Working with doctors Working for patients

General information about registration and licensing

This page gives general information about doctors' registration and licence to practise.

Contents

  1.   1. Why register and hold a licence?
  2.   2. Types of registration
  3.   3. How to register
  4.   4. Staying registered
  5.   5. Approved practice settings (APS)
  6.   6. English language testing
  7.   7. Locums
  8.   8. Timescale for processing applications
  9.   9. Registration fees
  10. 10. Employing a doctor

1. Why register and hold a licence?

Doctors who want to practise medicine in the UK need to hold registration with a licence to practise. Holding a licence allows them to, for example, prescribe prescription only medicines and treat patients. Doctors who hold a licence must also show us that they are up to date through regular checks on their practice, known as revalidation.

Doctors who are not practising medicine or who practise overseas can choose to hold registration without a licence, to show that they continue to be in good standing with us. This shows that they continue to adhere to the principles and standards of Good medical practice.       

Doctors must be clear whether they are licensed, hold registration only, or neither. It is a criminal offence in the UK for a doctor to give the impression that they hold registration or a licence, if they don't.

2. Types of registration

As well as a licence to practise, doctors must hold the right kind of registration for the posts or practice they undertake.

Employers have a duty to check that any doctor they employ is suitably registered for their post.

There are four main types of registration which allow doctors to work in different posts:

Anyone can check the type of registration that a doctor has, and whether they have a licence to practise, on the List of Registered Medical Practitioners.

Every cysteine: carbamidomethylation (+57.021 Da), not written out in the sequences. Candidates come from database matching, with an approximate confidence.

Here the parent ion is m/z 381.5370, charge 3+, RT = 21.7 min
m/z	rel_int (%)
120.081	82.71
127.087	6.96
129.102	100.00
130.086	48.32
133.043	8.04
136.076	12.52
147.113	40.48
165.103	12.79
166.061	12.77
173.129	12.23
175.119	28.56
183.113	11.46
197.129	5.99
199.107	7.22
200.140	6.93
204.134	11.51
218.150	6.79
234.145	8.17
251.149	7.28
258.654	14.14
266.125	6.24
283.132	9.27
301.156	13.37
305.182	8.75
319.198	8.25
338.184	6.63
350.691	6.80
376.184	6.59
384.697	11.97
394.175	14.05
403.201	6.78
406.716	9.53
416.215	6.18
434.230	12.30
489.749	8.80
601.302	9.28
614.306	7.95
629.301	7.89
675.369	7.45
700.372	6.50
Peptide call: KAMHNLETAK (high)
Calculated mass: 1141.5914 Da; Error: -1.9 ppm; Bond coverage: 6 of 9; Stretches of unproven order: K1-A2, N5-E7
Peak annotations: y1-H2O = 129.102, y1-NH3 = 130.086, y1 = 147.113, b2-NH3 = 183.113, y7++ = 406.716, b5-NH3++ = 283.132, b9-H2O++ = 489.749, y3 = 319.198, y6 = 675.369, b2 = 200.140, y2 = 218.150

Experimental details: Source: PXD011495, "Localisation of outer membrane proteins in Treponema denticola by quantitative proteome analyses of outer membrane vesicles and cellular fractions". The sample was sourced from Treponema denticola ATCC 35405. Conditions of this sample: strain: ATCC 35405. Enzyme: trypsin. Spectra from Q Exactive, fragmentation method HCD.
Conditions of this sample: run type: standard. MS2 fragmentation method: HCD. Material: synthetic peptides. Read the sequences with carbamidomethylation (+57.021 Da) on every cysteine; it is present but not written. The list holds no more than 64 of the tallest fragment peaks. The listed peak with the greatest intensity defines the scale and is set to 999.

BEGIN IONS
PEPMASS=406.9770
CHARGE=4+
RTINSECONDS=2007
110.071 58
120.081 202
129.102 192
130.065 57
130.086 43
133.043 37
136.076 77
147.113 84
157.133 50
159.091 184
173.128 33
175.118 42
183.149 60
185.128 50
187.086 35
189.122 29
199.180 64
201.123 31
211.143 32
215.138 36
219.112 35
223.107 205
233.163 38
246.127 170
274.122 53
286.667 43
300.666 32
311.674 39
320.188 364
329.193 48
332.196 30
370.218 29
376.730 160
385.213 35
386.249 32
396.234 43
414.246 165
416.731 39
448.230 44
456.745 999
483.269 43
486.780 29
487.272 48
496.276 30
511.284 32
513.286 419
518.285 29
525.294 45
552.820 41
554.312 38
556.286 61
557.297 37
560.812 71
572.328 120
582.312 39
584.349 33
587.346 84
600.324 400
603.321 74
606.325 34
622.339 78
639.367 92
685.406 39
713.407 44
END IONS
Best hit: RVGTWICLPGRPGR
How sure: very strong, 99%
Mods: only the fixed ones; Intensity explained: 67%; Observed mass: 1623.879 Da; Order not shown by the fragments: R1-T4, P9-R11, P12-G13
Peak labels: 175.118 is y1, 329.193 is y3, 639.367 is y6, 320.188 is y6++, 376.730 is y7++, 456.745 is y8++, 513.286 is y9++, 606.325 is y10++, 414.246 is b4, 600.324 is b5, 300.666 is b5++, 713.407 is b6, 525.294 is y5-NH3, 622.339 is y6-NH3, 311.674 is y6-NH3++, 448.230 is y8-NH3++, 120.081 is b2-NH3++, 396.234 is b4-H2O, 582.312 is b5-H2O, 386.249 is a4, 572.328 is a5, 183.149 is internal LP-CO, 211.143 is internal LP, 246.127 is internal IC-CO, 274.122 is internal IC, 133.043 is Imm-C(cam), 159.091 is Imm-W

Provisional registration

Provisional registration with a licence to practise only allows doctors to practise in approved Foundation Year 1 posts. Doctors are awarded a certificate of experience for successfully completing their Foundation Year 1. Most doctors complete this within 12 months.

The law doesn't allow provisionally registered doctors to undertake any kind of service post, whether locum (LAS), or permanent.

We typically grant provisional registration to:
  • UK medical graduates who have completed their medical degree at a UK University
  • International medical graduates who have an acceptable primary medical qualification and who have passed the PLAB test but who have not completed an internship
  • Nationals from the EEA, Switzerland and other countries with EC rights who qualified outside of the EEA and Switzerland, who are looking to complete their initial medical training. 
  • Doctors who qualified in an EEA member state if their internship is required this for compliance with The Directive on Recognition of Professional Qualifications (the Directive).

Doctors who are eligible for full registration cannot apply for provisional registration.

Full registration

Doctors need full registration with a licence to practise:

  • To move on to Foundation Year 2 in an approved training programme
  • To work unsupervised in medical practice in the NHS or UK private practice.

To get full registration, doctors must fall under one of the following categories:

Completed training in the UK

If a doctor has completed their internship in the UK, their Foundation School will contact us to let us know. The doctor is then free to apply for full registration.

An EC national or have EC rights

If a doctor is an EC national, or benefits from EC rights and:

International Medical Graduate (IMG)

If a doctor has an acceptable primary medical qualification from a country outside of the UK or the EEA, they need to prove that they have enough clinical experience to practise medicine in the UK. They can do this in one of four ways:

  1. 1. A pass in the PLAB test
  2. 2. Sponsorship by a GMC approved sponsor
  3. 3. An acceptable post graduate qualification
  4. 4. Eligibility for entry onto the Specialist or GP register

Specialist registration

Since 1 January 1997, all doctors taking up consultant posts in a medical or surgical specialty in the NHS (other than as locum consultants) have been legally required to be on our Specialist Register.